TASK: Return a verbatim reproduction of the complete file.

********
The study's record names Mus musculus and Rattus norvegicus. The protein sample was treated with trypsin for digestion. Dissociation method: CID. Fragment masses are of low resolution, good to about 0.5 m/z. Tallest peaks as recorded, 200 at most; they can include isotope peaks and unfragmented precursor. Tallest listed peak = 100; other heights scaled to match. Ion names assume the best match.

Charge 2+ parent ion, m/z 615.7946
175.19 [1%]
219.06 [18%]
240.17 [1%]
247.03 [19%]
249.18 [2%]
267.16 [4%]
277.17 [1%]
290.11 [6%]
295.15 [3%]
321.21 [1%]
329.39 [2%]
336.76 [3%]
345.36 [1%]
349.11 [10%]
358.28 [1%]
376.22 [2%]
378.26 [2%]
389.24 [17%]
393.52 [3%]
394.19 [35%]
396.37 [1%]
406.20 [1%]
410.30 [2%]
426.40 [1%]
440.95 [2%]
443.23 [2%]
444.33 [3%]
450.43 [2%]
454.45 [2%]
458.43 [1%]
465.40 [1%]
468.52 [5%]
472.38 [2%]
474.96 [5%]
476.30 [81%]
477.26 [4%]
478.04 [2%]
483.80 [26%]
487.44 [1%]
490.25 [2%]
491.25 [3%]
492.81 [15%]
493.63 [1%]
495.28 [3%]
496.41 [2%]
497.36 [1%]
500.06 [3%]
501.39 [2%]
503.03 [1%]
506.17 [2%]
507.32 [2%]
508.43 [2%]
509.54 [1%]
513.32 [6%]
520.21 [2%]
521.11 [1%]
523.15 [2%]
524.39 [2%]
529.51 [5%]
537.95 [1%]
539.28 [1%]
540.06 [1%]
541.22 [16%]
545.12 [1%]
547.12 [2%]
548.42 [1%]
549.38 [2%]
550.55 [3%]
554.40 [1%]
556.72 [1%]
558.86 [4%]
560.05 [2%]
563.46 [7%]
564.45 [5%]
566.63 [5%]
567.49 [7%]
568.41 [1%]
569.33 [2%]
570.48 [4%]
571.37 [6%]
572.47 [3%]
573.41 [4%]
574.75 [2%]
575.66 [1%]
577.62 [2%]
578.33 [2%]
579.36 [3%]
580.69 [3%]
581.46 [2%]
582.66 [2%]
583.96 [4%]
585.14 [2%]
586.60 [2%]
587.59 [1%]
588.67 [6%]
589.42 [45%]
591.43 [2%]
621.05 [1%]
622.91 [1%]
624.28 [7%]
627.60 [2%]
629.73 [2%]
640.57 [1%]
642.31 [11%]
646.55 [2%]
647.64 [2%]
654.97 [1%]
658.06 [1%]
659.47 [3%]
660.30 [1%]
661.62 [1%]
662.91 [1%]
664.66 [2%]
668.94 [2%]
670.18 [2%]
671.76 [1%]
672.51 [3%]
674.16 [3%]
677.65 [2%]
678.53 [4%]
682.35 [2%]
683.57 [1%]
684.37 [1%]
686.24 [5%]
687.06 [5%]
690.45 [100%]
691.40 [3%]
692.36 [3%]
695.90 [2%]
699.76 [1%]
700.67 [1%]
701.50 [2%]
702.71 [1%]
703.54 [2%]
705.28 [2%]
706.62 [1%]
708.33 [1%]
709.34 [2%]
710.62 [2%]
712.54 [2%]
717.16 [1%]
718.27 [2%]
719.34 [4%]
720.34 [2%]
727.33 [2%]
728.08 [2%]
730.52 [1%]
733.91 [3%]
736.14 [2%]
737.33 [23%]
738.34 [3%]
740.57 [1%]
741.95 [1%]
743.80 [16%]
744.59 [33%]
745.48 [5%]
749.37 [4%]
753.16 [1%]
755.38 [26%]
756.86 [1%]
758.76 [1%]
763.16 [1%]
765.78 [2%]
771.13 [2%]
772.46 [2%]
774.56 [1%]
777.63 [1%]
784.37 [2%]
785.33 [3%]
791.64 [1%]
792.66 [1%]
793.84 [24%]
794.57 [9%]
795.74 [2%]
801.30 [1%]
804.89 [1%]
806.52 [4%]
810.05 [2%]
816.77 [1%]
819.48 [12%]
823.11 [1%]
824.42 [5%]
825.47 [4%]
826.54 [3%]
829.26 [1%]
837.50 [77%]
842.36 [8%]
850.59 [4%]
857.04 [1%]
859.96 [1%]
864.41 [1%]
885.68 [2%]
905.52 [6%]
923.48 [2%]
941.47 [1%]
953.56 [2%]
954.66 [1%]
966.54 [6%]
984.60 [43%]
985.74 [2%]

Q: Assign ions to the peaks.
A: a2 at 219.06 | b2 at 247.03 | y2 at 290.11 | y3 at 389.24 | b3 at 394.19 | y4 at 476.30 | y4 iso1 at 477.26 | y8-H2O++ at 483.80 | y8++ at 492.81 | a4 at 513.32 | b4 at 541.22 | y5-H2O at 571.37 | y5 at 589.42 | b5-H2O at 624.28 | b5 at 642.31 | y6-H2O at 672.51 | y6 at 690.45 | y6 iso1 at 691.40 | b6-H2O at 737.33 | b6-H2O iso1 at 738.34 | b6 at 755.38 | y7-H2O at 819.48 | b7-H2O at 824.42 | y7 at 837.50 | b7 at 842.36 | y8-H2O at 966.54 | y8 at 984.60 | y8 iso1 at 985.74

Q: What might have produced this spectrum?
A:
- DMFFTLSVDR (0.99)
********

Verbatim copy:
The study's record names Mus musculus and Rattus norvegicus. The protein sample was treated with trypsin for digestion. Dissociation method: CID. Fragment masses are of low resolution, good to about 0.5 m/z. Tallest peaks as recorded, 200 at most; they can include isotope peaks and unfragmented precursor. Tallest listed peak = 100; other heights scaled to match. Ion names assume the best match.

Charge 2+ parent ion, m/z 615.7946
175.19 [1%]
219.06 [18%]
240.17 [1%]
247.03 [19%]
249.18 [2%]
267.16 [4%]
277.17 [1%]
290.11 [6%]
295.15 [3%]
321.21 [1%]
329.39 [2%]
336.76 [3%]
345.36 [1%]
349.11 [10%]
358.28 [1%]
376.22 [2%]
378.26 [2%]
389.24 [17%]
393.52 [3%]
394.19 [35%]
396.37 [1%]
406.20 [1%]
410.30 [2%]
426.40 [1%]
440.95 [2%]
443.23 [2%]
444.33 [3%]
450.43 [2%]
454.45 [2%]
458.43 [1%]
465.40 [1%]
468.52 [5%]
472.38 [2%]
474.96 [5%]
476.30 [81%]
477.26 [4%]
478.04 [2%]
483.80 [26%]
487.44 [1%]
490.25 [2%]
491.25 [3%]
492.81 [15%]
493.63 [1%]
495.28 [3%]
496.41 [2%]
497.36 [1%]
500.06 [3%]
501.39 [2%]
503.03 [1%]
506.17 [2%]
507.32 [2%]
508.43 [2%]
509.54 [1%]
513.32 [6%]
520.21 [2%]
521.11 [1%]
523.15 [2%]
524.39 [2%]
529.51 [5%]
537.95 [1%]
539.28 [1%]
540.06 [1%]
541.22 [16%]
545.12 [1%]
547.12 [2%]
548.42 [1%]
549.38 [2%]
550.55 [3%]
554.40 [1%]
556.72 [1%]
558.86 [4%]
560.05 [2%]
563.46 [7%]
564.45 [5%]
566.63 [5%]
567.49 [7%]
568.41 [1%]
569.33 [2%]
570.48 [4%]
571.37 [6%]
572.47 [3%]
573.41 [4%]
574.75 [2%]
575.66 [1%]
577.62 [2%]
578.33 [2%]
579.36 [3%]
580.69 [3%]
581.46 [2%]
582.66 [2%]
583.96 [4%]
585.14 [2%]
586.60 [2%]
587.59 [1%]
588.67 [6%]
589.42 [45%]
591.43 [2%]
621.05 [1%]
622.91 [1%]
624.28 [7%]
627.60 [2%]
629.73 [2%]
640.57 [1%]
642.31 [11%]
646.55 [2%]
647.64 [2%]
654.97 [1%]
658.06 [1%]
659.47 [3%]
660.30 [1%]
661.62 [1%]
662.91 [1%]
664.66 [2%]
668.94 [2%]
670.18 [2%]
671.76 [1%]
672.51 [3%]
674.16 [3%]
677.65 [2%]
678.53 [4%]
682.35 [2%]
683.57 [1%]
684.37 [1%]
686.24 [5%]
687.06 [5%]
690.45 [100%]
691.40 [3%]
692.36 [3%]
695.90 [2%]
699.76 [1%]
700.67 [1%]
701.50 [2%]
702.71 [1%]
703.54 [2%]
705.28 [2%]
706.62 [1%]
708.33 [1%]
709.34 [2%]
710.62 [2%]
712.54 [2%]
717.16 [1%]
718.27 [2%]
719.34 [4%]
720.34 [2%]
727.33 [2%]
728.08 [2%]
730.52 [1%]
733.91 [3%]
736.14 [2%]
737.33 [23%]
738.34 [3%]
740.57 [1%]
741.95 [1%]
743.80 [16%]
744.59 [33%]
745.48 [5%]
749.37 [4%]
753.16 [1%]
755.38 [26%]
756.86 [1%]
758.76 [1%]
763.16 [1%]
765.78 [2%]
771.13 [2%]
772.46 [2%]
774.56 [1%]
777.63 [1%]
784.37 [2%]
785.33 [3%]
791.64 [1%]
792.66 [1%]
793.84 [24%]
794.57 [9%]
795.74 [2%]
801.30 [1%]
804.89 [1%]
806.52 [4%]
810.05 [2%]
816.77 [1%]
819.48 [12%]
823.11 [1%]
824.42 [5%]
825.47 [4%]
826.54 [3%]
829.26 [1%]
837.50 [77%]
842.36 [8%]
850.59 [4%]
857.04 [1%]
859.96 [1%]
864.41 [1%]
885.68 [2%]
905.52 [6%]
923.48 [2%]
941.47 [1%]
953.56 [2%]
954.66 [1%]
966.54 [6%]
984.60 [43%]
985.74 [2%]

Q: Assign ions to the peaks.
A: a2 at 219.06 | b2 at 247.03 | y2 at 290.11 | y3 at 389.24 | b3 at 394.19 | y4 at 476.30 | y4 iso1 at 477.26 | y8-H2O++ at 483.80 | y8++ at 492.81 | a4 at 513.32 | b4 at 541.22 | y5-H2O at 571.37 | y5 at 589.42 | b5-H2O at 624.28 | b5 at 642.31 | y6-H2O at 672.51 | y6 at 690.45 | y6 iso1 at 691.40 | b6-H2O at 737.33 | b6-H2O iso1 at 738.34 | b6 at 755.38 | y7-H2O at 819.48 | b7-H2O at 824.42 | y7 at 837.50 | b7 at 842.36 | y8-H2O at 966.54 | y8 at 984.60 | y8 iso1 at 985.74

Q: What might have produced this spectrum?
A:
- DMFFTLSVDR (0.99)